Anonymous asked in Business & FinanceSmall Business · 1 month ago

Is my business ruined permanently or try again?

I am about to turn 56. In the summer of 1982, I started work as a painter and drywall finisher. 24 years at the same company.  I got laid off and two months later, the company went under. My business started off  slow. When Irene hit and then Lee in 2011 I made a LOT of money. In 2012 Sandy was easily triple the work. Ripping out soaked drywall, cleaning studs, hanging, taping, finishing, painting. Six months after Sandy I was still doing work related to the storm. 2015 was a good year too. Not storm damage, but I had a 60,000 sf warehouse, including epoxy on the floor that took a month by myself. The client had a fairly long time frame. There were four 15,000 sf suites of the remodeled 1960's building, one tenant was ready to come in, the other three were completed in 3 weeks. I was blessed with several other commercial jobs.

Then I did something stupid. I hired a helper. I fired the first one in three weeks. Drug related. I went through 4 people 2015-2018. All turned out to be addicts. All damaged property of my clients. One after I fired him, stalked the receptionist at a medical office I repainted. That practice has three other offices, they used someone else because of him. One left my new $1,300 sprayer out so an accomplice could steal it. That was the end in 2018. Because I lost that sprayer, I lost a major real estate/apartment rental company client. I was knocking out a 2 bedroom in less than an 8 hour day. I could do a 3 bedroom in about 10 hours. 


I have an $850 sprayer that was a $1,000 sprayer in 2011. It is worn out. It is slower. It doesn't do as well. Its all I have.

Going alone in 2019 was terrible. The last time it was this bad was 2008. Part is my reputation, part the economy is in freefall, upstate NY. My credit union said they were very comfortable with an $8,000 loan. They could go much more if I secure it with my house. I'm not ready to do that. $4,000 equipment & $4,000 marketing. Risky? Do I just quit or try one last time?

Update 2:

My wife turns 65 in July. I turn 56 in July. She announced her intention of retiring. She will no longer be tied to her job, its pension or its benefits. I don't have insurance after that and I can't afford it. It will be easier to pay the penalty. Long ago, I went to the poor people's clinic. $5 co-pay. I have diabetes. They almost killed me with their incompetence. I'm getting ready to die anyhow.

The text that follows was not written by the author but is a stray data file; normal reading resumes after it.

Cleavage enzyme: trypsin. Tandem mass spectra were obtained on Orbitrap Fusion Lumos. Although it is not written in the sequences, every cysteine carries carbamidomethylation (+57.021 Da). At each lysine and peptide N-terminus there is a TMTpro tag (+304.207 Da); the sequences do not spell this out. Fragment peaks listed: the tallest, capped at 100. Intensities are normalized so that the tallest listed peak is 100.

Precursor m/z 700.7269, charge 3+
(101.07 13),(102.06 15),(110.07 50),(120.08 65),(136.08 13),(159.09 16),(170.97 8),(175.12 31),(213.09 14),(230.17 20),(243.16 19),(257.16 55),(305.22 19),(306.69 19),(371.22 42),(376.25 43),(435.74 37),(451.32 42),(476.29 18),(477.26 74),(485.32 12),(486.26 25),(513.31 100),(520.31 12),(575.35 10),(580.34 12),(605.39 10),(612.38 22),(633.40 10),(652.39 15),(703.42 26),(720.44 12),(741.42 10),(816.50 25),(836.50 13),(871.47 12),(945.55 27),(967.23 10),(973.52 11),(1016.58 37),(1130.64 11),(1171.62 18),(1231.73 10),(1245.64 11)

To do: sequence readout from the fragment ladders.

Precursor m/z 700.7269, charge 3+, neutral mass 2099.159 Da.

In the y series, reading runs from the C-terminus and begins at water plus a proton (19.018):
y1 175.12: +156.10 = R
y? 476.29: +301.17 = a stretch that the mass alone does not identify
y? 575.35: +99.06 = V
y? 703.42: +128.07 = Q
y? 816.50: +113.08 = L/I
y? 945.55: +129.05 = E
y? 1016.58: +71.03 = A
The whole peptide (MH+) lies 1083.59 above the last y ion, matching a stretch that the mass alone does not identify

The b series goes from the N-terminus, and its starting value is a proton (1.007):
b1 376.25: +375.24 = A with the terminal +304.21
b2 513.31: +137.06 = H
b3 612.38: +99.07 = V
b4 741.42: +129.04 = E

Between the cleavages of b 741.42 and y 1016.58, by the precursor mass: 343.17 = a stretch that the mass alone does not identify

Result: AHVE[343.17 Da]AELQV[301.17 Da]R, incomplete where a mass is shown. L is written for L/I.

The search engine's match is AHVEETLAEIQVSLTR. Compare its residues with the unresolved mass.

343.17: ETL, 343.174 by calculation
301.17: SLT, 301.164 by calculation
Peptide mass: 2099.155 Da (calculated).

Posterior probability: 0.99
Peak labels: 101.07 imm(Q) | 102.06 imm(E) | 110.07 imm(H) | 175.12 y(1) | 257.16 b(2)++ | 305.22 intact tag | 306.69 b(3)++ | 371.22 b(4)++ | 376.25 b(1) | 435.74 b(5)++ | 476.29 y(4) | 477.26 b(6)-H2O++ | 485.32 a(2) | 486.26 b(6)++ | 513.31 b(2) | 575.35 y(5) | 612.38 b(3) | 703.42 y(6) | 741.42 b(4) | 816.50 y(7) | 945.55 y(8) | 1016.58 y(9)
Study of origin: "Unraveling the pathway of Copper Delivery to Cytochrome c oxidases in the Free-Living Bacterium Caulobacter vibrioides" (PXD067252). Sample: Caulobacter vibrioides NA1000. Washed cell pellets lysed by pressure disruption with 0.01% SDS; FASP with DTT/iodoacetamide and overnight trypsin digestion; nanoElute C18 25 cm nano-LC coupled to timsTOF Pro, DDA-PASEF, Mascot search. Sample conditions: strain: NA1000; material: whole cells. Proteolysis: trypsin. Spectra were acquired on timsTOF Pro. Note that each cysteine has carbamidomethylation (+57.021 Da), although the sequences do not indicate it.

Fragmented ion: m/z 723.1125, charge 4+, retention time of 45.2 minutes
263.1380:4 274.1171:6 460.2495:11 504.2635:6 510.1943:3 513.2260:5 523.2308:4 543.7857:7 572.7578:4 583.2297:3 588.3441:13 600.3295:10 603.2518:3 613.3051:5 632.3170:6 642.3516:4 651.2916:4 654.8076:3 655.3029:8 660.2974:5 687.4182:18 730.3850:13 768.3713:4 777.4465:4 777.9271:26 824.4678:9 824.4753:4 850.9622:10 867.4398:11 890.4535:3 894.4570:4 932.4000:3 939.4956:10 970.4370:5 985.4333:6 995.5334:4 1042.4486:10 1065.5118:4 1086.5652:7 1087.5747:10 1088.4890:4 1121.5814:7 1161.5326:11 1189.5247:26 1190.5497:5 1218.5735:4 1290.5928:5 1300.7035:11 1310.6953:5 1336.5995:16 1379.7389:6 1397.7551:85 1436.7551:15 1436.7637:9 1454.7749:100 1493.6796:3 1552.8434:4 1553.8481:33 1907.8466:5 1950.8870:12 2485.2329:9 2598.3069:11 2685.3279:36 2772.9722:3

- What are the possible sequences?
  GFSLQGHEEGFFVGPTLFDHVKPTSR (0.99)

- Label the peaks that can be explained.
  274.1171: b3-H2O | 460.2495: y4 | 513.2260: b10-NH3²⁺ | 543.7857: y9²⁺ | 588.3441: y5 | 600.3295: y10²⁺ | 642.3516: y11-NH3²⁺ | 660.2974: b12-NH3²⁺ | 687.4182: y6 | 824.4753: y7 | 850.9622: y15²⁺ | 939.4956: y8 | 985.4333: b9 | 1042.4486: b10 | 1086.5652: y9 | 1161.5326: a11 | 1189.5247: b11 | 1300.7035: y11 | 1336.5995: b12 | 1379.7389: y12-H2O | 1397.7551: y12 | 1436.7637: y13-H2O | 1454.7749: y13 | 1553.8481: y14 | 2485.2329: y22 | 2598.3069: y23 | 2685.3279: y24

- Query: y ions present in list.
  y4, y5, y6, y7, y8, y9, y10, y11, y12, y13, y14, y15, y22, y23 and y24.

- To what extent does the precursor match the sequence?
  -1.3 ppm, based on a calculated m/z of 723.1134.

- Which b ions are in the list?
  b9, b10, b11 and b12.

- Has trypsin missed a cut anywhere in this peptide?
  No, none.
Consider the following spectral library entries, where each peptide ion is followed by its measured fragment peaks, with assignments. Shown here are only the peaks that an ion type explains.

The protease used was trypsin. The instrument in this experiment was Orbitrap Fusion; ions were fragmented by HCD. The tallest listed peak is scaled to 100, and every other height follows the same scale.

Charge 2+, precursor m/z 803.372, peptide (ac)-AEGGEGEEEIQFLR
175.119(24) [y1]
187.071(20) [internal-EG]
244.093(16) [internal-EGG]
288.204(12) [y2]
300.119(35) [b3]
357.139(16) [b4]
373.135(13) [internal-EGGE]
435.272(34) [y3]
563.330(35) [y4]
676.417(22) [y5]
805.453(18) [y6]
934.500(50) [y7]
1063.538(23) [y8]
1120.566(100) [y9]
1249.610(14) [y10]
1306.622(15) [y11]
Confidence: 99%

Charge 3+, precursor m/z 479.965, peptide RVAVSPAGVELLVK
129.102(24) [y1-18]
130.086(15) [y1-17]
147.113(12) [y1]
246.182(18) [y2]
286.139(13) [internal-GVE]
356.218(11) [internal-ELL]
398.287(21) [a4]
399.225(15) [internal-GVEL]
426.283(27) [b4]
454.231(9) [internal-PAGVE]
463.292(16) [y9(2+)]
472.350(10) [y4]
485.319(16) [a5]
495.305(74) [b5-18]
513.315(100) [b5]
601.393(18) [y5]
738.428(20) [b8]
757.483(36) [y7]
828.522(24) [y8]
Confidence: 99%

6 Answers

  • 1 month ago
    Favorite Answer

    The setbacks you face (the reputation damage your helpers inflicted, the upstate NYS economy in freefall, etc) are none of your doing.  Excellence excels.  You're the living proof.  You could retreat, rest, regroup then come back strong.  Independents will always face challenges from time to time.

    Now, I'm talking from a distance, from a general impression.  Reality may hold details that make my suggestion entirely wrong and the truth of what you should do might be the complete opposite.  You have everything, you're a winner.  I'm sure you will make the right choice.

  • 1 month ago

    No, the sprayer was only $1300; you can buy another one.

    You didn't have to lose the client; you could have bought another sprayer.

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  • 1 month ago

    Can you go get a job elsewhere?  I'm not saying you should...but you need to be aware of your options if you try to go back into the general workforce. 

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  • 1 month ago

    You can't afford to purchase a new sprayer?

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  • Eva
    Lv 7
    1 month ago

    If you were doing so well, you could have bought another sprayer. It seems pretty short sighted to turn down good paying jobs because you don't have the equipment.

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  • Anonymous
    1 month ago

    Your labor is primarily your business. So from that perspective $8k is not a lot to risk assuming you are still up to do the work. Because you should easily make 3-5 times as much as if you worked hourly for someone else.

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